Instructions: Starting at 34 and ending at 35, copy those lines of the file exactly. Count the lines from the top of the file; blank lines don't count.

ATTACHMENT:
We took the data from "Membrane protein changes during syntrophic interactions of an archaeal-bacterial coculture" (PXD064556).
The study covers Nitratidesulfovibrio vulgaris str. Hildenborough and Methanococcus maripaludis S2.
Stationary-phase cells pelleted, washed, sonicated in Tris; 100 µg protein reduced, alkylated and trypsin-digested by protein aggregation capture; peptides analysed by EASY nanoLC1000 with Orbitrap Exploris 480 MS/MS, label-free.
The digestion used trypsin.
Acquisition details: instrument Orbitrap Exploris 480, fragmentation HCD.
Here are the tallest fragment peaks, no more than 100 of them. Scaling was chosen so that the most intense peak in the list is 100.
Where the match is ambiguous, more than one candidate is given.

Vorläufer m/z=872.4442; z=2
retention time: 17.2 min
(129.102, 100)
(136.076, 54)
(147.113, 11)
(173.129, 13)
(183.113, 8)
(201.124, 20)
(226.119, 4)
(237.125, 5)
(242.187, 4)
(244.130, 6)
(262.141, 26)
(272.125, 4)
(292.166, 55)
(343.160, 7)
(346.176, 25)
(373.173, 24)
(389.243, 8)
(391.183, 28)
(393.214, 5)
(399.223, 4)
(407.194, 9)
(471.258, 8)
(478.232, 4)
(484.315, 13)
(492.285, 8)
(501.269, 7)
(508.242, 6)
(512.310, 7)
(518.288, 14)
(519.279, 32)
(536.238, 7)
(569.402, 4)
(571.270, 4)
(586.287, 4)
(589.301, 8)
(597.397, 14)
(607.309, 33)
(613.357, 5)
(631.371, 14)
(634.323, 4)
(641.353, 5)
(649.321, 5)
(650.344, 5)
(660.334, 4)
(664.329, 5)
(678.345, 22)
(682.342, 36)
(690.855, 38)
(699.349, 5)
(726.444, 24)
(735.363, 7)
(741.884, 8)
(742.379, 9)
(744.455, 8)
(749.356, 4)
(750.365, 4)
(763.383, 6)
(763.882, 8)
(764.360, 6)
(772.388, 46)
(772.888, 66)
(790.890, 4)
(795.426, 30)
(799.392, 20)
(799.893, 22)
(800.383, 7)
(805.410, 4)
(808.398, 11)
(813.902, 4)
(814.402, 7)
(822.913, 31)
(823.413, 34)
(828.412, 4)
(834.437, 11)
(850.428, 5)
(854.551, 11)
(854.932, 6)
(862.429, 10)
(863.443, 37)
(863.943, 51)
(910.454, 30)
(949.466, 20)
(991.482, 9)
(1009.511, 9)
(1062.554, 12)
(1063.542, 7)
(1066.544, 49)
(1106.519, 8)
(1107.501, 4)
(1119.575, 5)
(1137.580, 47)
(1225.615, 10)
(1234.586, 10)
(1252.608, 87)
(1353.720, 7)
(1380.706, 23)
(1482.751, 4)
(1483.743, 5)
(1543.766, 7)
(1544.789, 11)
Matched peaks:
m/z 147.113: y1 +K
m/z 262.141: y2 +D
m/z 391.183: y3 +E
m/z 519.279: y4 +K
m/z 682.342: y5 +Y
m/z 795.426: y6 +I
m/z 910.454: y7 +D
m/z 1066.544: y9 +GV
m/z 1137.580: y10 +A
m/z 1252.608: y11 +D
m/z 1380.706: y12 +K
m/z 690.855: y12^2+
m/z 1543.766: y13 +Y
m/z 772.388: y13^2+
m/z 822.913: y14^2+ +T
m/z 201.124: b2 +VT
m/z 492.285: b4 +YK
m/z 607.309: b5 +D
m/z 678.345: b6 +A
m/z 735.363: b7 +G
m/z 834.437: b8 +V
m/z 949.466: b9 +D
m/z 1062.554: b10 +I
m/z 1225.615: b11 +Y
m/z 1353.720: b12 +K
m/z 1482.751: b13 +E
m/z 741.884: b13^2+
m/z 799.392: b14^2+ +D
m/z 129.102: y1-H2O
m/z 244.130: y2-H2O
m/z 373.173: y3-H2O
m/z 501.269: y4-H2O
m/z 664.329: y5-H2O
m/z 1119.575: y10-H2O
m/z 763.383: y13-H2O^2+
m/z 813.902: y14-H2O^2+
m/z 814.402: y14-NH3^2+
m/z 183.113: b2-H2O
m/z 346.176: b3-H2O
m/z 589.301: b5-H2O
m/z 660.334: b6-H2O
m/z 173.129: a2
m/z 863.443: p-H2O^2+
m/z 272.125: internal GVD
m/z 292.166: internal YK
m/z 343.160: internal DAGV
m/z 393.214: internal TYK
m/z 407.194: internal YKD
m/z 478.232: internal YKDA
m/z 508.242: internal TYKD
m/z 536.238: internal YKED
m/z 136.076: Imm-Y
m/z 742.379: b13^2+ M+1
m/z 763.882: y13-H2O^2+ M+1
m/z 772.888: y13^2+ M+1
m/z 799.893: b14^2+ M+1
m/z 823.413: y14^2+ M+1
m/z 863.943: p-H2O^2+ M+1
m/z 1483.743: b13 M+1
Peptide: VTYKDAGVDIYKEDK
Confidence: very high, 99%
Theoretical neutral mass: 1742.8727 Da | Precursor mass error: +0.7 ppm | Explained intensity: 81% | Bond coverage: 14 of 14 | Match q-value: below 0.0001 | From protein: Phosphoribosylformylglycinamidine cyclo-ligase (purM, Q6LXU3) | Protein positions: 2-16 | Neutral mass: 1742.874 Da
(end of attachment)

(492.285, 8)
(501.269, 7)